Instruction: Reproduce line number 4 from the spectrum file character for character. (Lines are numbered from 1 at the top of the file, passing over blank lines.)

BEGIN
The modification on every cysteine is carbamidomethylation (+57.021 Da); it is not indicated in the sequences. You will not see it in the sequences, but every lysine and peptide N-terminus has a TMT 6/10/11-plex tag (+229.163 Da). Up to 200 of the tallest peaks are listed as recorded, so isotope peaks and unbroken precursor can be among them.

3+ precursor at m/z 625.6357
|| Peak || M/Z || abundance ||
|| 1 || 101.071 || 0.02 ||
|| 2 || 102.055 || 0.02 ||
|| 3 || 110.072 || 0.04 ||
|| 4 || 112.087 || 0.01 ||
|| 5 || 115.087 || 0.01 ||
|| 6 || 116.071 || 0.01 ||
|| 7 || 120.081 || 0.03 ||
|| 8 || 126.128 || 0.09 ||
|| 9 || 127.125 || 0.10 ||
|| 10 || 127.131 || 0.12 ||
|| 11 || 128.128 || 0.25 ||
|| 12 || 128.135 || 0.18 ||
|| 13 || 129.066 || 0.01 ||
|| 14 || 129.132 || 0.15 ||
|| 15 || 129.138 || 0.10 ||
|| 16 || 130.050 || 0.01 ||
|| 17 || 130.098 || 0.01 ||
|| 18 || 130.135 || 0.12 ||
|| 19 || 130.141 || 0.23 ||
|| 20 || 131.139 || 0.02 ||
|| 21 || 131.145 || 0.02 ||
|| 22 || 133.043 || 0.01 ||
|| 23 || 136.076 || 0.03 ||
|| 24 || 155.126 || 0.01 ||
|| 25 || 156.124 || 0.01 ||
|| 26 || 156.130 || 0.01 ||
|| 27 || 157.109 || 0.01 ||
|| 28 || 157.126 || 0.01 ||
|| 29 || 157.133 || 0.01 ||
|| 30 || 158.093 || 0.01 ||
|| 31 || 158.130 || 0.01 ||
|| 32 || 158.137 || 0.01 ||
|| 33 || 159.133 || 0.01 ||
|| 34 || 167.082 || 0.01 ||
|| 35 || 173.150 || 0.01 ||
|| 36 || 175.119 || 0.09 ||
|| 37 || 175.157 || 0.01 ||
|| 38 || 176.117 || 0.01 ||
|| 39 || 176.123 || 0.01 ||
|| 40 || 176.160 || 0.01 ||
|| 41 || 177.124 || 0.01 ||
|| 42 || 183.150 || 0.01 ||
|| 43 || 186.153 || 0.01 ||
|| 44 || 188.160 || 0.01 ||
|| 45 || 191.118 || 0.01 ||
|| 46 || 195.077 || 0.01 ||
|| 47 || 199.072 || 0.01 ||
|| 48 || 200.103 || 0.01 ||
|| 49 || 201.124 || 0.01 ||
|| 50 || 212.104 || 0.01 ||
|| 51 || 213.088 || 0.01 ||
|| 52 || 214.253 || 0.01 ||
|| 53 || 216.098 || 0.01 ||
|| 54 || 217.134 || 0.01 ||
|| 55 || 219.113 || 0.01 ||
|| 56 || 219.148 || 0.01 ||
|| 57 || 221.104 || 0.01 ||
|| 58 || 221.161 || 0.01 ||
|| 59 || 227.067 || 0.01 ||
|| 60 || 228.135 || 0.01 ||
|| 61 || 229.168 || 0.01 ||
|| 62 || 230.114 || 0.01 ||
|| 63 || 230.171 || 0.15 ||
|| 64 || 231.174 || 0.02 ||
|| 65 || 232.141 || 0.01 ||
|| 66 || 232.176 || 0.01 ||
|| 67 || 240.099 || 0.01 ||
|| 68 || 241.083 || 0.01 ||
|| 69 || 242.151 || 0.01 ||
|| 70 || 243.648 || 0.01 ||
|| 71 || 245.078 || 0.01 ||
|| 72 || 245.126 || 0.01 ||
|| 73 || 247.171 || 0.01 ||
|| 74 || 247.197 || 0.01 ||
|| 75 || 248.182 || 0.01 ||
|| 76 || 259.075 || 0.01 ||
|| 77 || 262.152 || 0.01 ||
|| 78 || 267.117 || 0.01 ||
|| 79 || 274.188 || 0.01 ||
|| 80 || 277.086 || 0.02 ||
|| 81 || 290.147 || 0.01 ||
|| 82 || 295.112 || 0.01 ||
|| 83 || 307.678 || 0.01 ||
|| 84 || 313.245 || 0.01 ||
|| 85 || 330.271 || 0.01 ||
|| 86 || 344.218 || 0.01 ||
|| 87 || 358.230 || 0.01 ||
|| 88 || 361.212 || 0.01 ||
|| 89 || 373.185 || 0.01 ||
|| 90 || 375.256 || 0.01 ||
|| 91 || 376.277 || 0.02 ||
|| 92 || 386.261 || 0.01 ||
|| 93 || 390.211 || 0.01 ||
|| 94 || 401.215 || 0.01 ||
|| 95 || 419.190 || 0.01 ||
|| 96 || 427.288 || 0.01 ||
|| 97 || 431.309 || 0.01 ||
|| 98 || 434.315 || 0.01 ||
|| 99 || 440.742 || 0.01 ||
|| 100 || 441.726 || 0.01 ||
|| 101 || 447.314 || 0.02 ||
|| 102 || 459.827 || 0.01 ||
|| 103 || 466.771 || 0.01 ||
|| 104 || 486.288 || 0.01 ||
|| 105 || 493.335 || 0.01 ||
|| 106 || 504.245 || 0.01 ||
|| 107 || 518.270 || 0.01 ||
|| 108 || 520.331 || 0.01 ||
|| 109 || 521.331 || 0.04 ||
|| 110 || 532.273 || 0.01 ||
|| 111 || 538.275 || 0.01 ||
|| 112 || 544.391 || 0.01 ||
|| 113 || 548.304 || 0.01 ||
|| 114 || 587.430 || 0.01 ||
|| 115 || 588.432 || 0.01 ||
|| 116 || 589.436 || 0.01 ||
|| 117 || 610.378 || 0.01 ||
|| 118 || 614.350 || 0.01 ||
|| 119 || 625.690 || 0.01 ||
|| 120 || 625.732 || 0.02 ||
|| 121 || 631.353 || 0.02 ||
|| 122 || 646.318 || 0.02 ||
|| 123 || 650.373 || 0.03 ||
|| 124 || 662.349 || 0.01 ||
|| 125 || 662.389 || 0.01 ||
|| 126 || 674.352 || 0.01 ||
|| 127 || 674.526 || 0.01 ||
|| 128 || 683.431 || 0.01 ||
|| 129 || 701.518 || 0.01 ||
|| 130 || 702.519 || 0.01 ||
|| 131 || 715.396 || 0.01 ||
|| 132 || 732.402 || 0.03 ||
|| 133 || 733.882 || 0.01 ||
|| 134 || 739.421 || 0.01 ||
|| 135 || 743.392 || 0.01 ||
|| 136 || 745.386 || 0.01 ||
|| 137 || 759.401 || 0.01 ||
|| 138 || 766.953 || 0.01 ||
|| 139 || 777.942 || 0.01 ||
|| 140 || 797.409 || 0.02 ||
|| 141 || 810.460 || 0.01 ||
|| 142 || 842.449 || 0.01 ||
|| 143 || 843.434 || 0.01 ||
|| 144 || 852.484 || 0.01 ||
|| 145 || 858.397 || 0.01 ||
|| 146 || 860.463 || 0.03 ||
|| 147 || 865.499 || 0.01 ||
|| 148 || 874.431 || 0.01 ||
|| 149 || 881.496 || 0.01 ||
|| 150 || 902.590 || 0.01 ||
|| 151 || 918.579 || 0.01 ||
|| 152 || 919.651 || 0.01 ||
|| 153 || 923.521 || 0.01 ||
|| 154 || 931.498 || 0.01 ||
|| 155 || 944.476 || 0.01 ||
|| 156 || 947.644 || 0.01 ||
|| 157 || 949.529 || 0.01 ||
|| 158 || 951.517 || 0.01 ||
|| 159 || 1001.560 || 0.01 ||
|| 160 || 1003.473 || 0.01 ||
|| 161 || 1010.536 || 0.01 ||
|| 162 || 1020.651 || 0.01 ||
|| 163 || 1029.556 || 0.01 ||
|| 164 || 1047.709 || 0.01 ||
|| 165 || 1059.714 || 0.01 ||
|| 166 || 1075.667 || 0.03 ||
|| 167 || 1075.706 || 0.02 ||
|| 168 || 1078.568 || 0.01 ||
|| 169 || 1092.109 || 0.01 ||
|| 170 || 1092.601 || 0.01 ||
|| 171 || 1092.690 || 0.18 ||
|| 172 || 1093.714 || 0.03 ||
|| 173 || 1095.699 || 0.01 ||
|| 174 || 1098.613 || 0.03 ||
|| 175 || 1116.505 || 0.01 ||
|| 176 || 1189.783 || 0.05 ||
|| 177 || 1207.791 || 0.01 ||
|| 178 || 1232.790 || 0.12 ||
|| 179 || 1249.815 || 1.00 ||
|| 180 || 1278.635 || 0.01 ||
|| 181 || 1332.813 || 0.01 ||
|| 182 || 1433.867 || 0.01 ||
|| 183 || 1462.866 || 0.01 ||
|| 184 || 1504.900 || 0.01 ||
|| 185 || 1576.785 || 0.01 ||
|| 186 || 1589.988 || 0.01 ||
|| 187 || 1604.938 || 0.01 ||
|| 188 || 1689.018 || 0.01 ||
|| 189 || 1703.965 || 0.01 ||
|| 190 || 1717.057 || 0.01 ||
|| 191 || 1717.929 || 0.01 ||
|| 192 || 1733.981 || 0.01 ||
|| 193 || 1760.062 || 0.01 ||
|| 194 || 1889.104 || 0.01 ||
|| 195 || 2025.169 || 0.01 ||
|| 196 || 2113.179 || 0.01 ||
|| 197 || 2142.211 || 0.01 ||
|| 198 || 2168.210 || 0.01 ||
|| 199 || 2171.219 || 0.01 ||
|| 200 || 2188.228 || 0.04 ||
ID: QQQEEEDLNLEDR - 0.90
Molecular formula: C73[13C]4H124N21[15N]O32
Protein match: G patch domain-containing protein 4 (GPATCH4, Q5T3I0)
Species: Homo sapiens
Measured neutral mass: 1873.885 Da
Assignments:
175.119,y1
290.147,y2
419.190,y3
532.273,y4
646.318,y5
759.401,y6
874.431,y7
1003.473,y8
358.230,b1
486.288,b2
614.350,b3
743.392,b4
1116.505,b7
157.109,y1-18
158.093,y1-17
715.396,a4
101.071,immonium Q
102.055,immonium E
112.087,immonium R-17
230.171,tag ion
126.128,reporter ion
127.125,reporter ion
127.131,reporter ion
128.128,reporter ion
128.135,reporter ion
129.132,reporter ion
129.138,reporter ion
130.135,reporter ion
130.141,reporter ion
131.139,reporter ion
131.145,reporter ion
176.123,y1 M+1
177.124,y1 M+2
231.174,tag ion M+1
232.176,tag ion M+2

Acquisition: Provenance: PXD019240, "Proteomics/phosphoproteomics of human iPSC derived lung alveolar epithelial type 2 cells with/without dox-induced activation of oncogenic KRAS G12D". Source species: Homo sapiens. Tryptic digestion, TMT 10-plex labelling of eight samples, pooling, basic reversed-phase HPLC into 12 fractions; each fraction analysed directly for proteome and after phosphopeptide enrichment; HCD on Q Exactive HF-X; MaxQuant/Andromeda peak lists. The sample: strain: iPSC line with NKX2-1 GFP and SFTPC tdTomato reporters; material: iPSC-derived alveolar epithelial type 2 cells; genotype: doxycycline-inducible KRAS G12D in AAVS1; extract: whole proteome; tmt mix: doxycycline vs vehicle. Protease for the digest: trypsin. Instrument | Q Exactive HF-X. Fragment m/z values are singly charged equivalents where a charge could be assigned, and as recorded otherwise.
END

|| 1 || 101.071 || 0.02 ||